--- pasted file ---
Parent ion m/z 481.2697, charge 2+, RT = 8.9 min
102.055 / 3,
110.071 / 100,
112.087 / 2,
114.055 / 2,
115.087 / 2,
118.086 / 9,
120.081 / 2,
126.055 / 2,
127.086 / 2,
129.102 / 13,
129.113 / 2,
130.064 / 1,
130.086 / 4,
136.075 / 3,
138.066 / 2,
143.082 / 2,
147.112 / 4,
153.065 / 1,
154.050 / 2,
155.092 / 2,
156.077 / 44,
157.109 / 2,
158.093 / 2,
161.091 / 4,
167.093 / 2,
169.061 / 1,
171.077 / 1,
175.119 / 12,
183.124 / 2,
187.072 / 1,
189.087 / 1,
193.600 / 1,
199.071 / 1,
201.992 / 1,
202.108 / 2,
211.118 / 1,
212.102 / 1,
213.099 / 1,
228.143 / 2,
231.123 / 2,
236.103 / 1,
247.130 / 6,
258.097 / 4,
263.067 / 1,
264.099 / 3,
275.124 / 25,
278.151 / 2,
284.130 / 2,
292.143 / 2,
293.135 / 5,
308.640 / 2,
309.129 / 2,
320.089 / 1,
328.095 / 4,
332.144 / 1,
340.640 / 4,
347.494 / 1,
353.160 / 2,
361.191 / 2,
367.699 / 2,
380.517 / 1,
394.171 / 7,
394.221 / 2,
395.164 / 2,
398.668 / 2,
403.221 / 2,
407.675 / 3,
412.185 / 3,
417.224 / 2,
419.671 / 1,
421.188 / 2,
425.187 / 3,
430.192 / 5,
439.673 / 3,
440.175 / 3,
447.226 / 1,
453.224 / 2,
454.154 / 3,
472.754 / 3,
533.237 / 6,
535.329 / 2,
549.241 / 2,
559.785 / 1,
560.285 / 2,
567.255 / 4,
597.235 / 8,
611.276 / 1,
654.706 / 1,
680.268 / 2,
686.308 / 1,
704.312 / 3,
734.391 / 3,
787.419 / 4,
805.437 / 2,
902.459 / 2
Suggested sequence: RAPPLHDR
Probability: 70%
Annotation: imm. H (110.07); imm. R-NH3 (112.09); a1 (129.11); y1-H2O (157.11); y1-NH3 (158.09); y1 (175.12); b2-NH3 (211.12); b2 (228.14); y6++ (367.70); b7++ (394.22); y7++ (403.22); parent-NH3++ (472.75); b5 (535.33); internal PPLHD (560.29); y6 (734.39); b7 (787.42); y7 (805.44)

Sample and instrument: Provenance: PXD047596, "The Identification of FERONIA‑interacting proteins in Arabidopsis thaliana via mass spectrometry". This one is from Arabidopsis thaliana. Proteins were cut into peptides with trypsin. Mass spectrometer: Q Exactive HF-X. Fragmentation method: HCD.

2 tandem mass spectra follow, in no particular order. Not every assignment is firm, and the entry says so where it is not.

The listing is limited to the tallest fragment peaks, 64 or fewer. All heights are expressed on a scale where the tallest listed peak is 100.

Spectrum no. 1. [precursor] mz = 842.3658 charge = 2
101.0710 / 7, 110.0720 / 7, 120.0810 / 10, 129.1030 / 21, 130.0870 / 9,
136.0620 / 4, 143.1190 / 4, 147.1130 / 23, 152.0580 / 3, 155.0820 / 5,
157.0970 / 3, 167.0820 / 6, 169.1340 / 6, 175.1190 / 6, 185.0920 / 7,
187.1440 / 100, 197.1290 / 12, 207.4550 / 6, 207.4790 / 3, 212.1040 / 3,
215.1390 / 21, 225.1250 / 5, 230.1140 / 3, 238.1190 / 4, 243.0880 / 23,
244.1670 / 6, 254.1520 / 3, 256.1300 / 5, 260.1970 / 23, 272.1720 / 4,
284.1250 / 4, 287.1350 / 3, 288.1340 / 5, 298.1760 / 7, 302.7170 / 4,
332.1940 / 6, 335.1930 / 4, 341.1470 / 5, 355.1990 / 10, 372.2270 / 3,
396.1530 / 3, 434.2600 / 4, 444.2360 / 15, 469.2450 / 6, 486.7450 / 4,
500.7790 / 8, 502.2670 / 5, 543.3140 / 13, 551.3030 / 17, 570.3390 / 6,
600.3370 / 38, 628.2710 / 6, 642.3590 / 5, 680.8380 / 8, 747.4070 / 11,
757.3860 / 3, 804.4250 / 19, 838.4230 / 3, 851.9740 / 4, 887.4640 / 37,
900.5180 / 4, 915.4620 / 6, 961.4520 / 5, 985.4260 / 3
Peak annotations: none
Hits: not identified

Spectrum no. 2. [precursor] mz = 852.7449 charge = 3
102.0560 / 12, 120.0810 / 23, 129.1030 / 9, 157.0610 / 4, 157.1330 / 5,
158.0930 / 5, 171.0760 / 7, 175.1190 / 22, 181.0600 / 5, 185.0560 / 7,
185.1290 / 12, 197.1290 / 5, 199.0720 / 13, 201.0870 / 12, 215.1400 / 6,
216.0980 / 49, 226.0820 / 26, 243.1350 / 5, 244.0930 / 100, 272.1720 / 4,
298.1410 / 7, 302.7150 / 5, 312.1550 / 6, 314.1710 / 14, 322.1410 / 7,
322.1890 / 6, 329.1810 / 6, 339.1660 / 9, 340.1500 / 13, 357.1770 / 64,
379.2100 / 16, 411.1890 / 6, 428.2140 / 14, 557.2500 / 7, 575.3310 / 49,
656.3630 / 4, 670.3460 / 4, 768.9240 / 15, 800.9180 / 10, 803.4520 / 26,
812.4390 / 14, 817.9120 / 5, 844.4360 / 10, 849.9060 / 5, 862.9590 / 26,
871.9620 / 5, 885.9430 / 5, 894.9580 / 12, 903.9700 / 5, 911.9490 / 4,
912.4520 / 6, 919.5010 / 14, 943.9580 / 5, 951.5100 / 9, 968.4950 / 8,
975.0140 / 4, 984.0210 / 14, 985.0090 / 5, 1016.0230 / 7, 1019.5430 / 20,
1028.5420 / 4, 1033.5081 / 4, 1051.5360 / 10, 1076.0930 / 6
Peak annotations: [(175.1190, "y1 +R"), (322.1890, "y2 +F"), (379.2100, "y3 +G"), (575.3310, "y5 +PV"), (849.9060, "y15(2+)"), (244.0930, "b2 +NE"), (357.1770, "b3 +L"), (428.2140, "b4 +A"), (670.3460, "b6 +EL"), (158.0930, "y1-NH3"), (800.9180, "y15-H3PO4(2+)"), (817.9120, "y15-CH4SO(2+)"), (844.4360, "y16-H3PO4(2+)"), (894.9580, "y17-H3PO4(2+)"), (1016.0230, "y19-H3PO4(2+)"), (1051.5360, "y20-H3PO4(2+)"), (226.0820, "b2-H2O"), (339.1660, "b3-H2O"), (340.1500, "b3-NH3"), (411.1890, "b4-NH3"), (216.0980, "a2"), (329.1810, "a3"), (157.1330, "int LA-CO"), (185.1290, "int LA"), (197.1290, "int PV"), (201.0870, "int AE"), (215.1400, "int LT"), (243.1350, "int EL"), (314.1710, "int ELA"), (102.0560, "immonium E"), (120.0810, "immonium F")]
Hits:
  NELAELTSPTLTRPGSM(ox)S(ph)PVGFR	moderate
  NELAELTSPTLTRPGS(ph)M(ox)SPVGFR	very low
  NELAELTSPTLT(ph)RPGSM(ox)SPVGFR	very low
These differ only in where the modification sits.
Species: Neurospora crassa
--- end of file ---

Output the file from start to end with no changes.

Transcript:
Parent ion m/z 481.2697, charge 2+, RT = 8.9 min
102.055 / 3,
110.071 / 100,
112.087 / 2,
114.055 / 2,
115.087 / 2,
118.086 / 9,
120.081 / 2,
126.055 / 2,
127.086 / 2,
129.102 / 13,
129.113 / 2,
130.064 / 1,
130.086 / 4,
136.075 / 3,
138.066 / 2,
143.082 / 2,
147.112 / 4,
153.065 / 1,
154.050 / 2,
155.092 / 2,
156.077 / 44,
157.109 / 2,
158.093 / 2,
161.091 / 4,
167.093 / 2,
169.061 / 1,
171.077 / 1,
175.119 / 12,
183.124 / 2,
187.072 / 1,
189.087 / 1,
193.600 / 1,
199.071 / 1,
201.992 / 1,
202.108 / 2,
211.118 / 1,
212.102 / 1,
213.099 / 1,
228.143 / 2,
231.123 / 2,
236.103 / 1,
247.130 / 6,
258.097 / 4,
263.067 / 1,
264.099 / 3,
275.124 / 25,
278.151 / 2,
284.130 / 2,
292.143 / 2,
293.135 / 5,
308.640 / 2,
309.129 / 2,
320.089 / 1,
328.095 / 4,
332.144 / 1,
340.640 / 4,
347.494 / 1,
353.160 / 2,
361.191 / 2,
367.699 / 2,
380.517 / 1,
394.171 / 7,
394.221 / 2,
395.164 / 2,
398.668 / 2,
403.221 / 2,
407.675 / 3,
412.185 / 3,
417.224 / 2,
419.671 / 1,
421.188 / 2,
425.187 / 3,
430.192 / 5,
439.673 / 3,
440.175 / 3,
447.226 / 1,
453.224 / 2,
454.154 / 3,
472.754 / 3,
533.237 / 6,
535.329 / 2,
549.241 / 2,
559.785 / 1,
560.285 / 2,
567.255 / 4,
597.235 / 8,
611.276 / 1,
654.706 / 1,
680.268 / 2,
686.308 / 1,
704.312 / 3,
734.391 / 3,
787.419 / 4,
805.437 / 2,
902.459 / 2
Suggested sequence: RAPPLHDR
Probability: 70%
Annotation: imm. H (110.07); imm. R-NH3 (112.09); a1 (129.11); y1-H2O (157.11); y1-NH3 (158.09); y1 (175.12); b2-NH3 (211.12); b2 (228.14); y6++ (367.70); b7++ (394.22); y7++ (403.22); parent-NH3++ (472.75); b5 (535.33); internal PPLHD (560.29); y6 (734.39); b7 (787.42); y7 (805.44)

Sample and instrument: Provenance: PXD047596, "The Identification of FERONIA‑interacting proteins in Arabidopsis thaliana via mass spectrometry". This one is from Arabidopsis thaliana. Proteins were cut into peptides with trypsin. Mass spectrometer: Q Exactive HF-X. Fragmentation method: HCD.

2 tandem mass spectra follow, in no particular order. Not every assignment is firm, and the entry says so where it is not.

The listing is limited to the tallest fragment peaks, 64 or fewer. All heights are expressed on a scale where the tallest listed peak is 100.

Spectrum no. 1. [precursor] mz = 842.3658 charge = 2
101.0710 / 7, 110.0720 / 7, 120.0810 / 10, 129.1030 / 21, 130.0870 / 9,
136.0620 / 4, 143.1190 / 4, 147.1130 / 23, 152.0580 / 3, 155.0820 / 5,
157.0970 / 3, 167.0820 / 6, 169.1340 / 6, 175.1190 / 6, 185.0920 / 7,
187.1440 / 100, 197.1290 / 12, 207.4550 / 6, 207.4790 / 3, 212.1040 / 3,
215.1390 / 21, 225.1250 / 5, 230.1140 / 3, 238.1190 / 4, 243.0880 / 23,
244.1670 / 6, 254.1520 / 3, 256.1300 / 5, 260.1970 / 23, 272.1720 / 4,
284.1250 / 4, 287.1350 / 3, 288.1340 / 5, 298.1760 / 7, 302.7170 / 4,
332.1940 / 6, 335.1930 / 4, 341.1470 / 5, 355.1990 / 10, 372.2270 / 3,
396.1530 / 3, 434.2600 / 4, 444.2360 / 15, 469.2450 / 6, 486.7450 / 4,
500.7790 / 8, 502.2670 / 5, 543.3140 / 13, 551.3030 / 17, 570.3390 / 6,
600.3370 / 38, 628.2710 / 6, 642.3590 / 5, 680.8380 / 8, 747.4070 / 11,
757.3860 / 3, 804.4250 / 19, 838.4230 / 3, 851.9740 / 4, 887.4640 / 37,
900.5180 / 4, 915.4620 / 6, 961.4520 / 5, 985.4260 / 3
Peak annotations: none
Hits: not identified

Spectrum no. 2. [precursor] mz = 852.7449 charge = 3
102.0560 / 12, 120.0810 / 23, 129.1030 / 9, 157.0610 / 4, 157.1330 / 5,
158.0930 / 5, 171.0760 / 7, 175.1190 / 22, 181.0600 / 5, 185.0560 / 7,
185.1290 / 12, 197.1290 / 5, 199.0720 / 13, 201.0870 / 12, 215.1400 / 6,
216.0980 / 49, 226.0820 / 26, 243.1350 / 5, 244.0930 / 100, 272.1720 / 4,
298.1410 / 7, 302.7150 / 5, 312.1550 / 6, 314.1710 / 14, 322.1410 / 7,
322.1890 / 6, 329.1810 / 6, 339.1660 / 9, 340.1500 / 13, 357.1770 / 64,
379.2100 / 16, 411.1890 / 6, 428.2140 / 14, 557.2500 / 7, 575.3310 / 49,
656.3630 / 4, 670.3460 / 4, 768.9240 / 15, 800.9180 / 10, 803.4520 / 26,
812.4390 / 14, 817.9120 / 5, 844.4360 / 10, 849.9060 / 5, 862.9590 / 26,
871.9620 / 5, 885.9430 / 5, 894.9580 / 12, 903.9700 / 5, 911.9490 / 4,
912.4520 / 6, 919.5010 / 14, 943.9580 / 5, 951.5100 / 9, 968.4950 / 8,
975.0140 / 4, 984.0210 / 14, 985.0090 / 5, 1016.0230 / 7, 1019.5430 / 20,
1028.5420 / 4, 1033.5081 / 4, 1051.5360 / 10, 1076.0930 / 6
Peak annotations: [(175.1190, "y1 +R"), (322.1890, "y2 +F"), (379.2100, "y3 +G"), (575.3310, "y5 +PV"), (849.9060, "y15(2+)"), (244.0930, "b2 +NE"), (357.1770, "b3 +L"), (428.2140, "b4 +A"), (670.3460, "b6 +EL"), (158.0930, "y1-NH3"), (800.9180, "y15-H3PO4(2+)"), (817.9120, "y15-CH4SO(2+)"), (844.4360, "y16-H3PO4(2+)"), (894.9580, "y17-H3PO4(2+)"), (1016.0230, "y19-H3PO4(2+)"), (1051.5360, "y20-H3PO4(2+)"), (226.0820, "b2-H2O"), (339.1660, "b3-H2O"), (340.1500, "b3-NH3"), (411.1890, "b4-NH3"), (216.0980, "a2"), (329.1810, "a3"), (157.1330, "int LA-CO"), (185.1290, "int LA"), (197.1290, "int PV"), (201.0870, "int AE"), (215.1400, "int LT"), (243.1350, "int EL"), (314.1710, "int ELA"), (102.0560, "immonium E"), (120.0810, "immonium F")]
Hits:
  NELAELTSPTLTRPGSM(ox)S(ph)PVGFR	moderate
  NELAELTSPTLTRPGS(ph)M(ox)SPVGFR	very low
  NELAELTSPTLT(ph)RPGSM(ox)SPVGFR	very low
These differ only in where the modification sits.
Species: Neurospora crassa